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a stranger? It sometimes happens, when a married woman has not been led to attend to considerations such as those which have now been suggested, that advice which, if given by the husband, would not have met with a favourable acceptation, is thankfully received from others. To know that this state of things is possible should be a lesson to the husband against misconduct and imprudence; for to them its existence may be owing. But let it also be to the wife an admonition against captiousness and prejudice; for had she been free from them, it could not have existed.
DUTIES OF MATRIMONIAL LIFE CON
TINUED, WITH A VIEW TO THE DIFFERENT SITUATIONS AND CIRCUMSTANCES OF DIFFERENT INDIVIDUALS.
The reflections which have hitherto been made on the duties of married women have had little reference to particularities of rank or situation. Yet by such particularities, moral advantages and disadvantages, duties and temptations, are in many instances created or diversified. London and the country, elevated rank and a middle station, differ so far from each other in some of the opportunities of good and of evil which they respectively furnish; that a little time and attention may not be unprofitably employed in explaining some of the points of difference, and enforcing
the obligations which severally result from them. It will, perhaps, be found that no observation can be addressed to a person resident in the metropolis, which, in certain circumstances, may not be applied with propriety to the conduct of the wife of a country gentleman; nor any admonition suggested to the higher ranks, which may not be transferred with slight alteration to some of the inferior orders of the community. In the remarks therefore which are about to be submitted to the reader, though some of the duties respectively incumbent on married women of different descriptions may, for the sake of perspicuity, be investigated under separate heads, corresponding to the different situations of the parties; I would by no means wish it to be understood, that what is primarily offered to the attention of one class of married women, may not appertain in a certain measure to all.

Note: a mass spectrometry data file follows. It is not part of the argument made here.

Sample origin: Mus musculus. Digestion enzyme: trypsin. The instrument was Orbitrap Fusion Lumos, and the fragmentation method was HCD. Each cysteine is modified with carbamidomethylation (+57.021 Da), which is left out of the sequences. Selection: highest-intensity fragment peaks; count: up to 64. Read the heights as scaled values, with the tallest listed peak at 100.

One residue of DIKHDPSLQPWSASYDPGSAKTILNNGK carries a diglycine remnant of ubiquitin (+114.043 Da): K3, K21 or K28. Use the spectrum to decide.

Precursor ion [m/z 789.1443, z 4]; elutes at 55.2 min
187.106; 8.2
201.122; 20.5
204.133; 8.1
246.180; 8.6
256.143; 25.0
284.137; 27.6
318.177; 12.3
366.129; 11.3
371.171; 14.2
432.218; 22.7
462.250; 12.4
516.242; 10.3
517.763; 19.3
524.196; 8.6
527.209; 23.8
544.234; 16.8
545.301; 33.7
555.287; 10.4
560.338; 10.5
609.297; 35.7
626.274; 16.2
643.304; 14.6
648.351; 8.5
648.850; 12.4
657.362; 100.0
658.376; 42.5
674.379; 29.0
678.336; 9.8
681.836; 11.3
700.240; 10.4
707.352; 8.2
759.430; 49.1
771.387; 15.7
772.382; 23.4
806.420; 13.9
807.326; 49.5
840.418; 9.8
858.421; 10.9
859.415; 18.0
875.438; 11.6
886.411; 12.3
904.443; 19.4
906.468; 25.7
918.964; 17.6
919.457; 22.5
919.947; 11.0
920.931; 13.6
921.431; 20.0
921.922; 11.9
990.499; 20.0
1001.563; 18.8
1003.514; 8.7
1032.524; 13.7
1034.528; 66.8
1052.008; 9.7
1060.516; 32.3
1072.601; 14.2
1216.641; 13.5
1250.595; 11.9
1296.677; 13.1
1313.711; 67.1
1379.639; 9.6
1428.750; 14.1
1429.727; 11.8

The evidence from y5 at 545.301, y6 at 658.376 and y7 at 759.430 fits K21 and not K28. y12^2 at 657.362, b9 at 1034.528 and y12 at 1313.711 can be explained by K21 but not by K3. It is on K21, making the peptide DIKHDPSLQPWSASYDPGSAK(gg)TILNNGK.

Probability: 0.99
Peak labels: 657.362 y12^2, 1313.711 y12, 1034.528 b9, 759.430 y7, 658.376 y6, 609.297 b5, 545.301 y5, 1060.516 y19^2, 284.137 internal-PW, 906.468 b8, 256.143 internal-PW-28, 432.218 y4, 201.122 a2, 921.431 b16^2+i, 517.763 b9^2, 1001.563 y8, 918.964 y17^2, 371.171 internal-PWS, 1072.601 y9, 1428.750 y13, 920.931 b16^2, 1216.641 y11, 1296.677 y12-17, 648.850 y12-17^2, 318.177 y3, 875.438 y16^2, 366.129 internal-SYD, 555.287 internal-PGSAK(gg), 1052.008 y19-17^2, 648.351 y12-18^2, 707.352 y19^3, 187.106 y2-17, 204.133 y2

Among the temptations to which a lady resident in London is by that circumstance
exposed, few are more ensnaring than those, the primary and immediate effect of which is to encroach
The public amusements, which the metropolis and its precincts afford, are daily seen to prove
fo fascinating by their number and their variety to the younger part of the polite world, as to occupy a very large proportion of the day and of the evening; or, to speak with more propriety, of those hours, whether before or after midnight, during which the polite world is abroad. For it is not merely the time actually spent in the .enjoyment of the amusement which is to be placed to the account. The hours of
preparation which precede, and those of languor and inactivity which follow, equally belong to it. Neither do the scenes of public entertainment lose their power, as far as the consumption of time is in question, over those who, fatiated and palled by tedious familiarity, no longer find in any spectacle or mode of diversion the gratification which it once bestowed. The de
lights of novelty are past; but the chains of fashion and habit are rivetted. The mind, incapable through disuse of relishing better pursuits, experiences in the theatre and the rotunda, if not a positive fatiffaction, yet a relief from the dulness of Vacancy, and the painfulness of intercourse with itself. But it is unnecessary to dwell on a topic which has already been the subject of much observation. Let us turn our thoughts to other circumstances, which, if not peculiar to the capital, yet èxist there to an extent not to be paralleled elsewhere ; and occasion in all places, according to the degree in which they exist, an unprofitable consumption of time, and all the evils attendant on the waste of irrevocable hours,
London is the centre to which almost all the individuals who fill the upper and middle ranks of society are successively attracted. The country pays its tribute to the supreme city. Business, interest, and curiosity, the love of pleasure, the desire of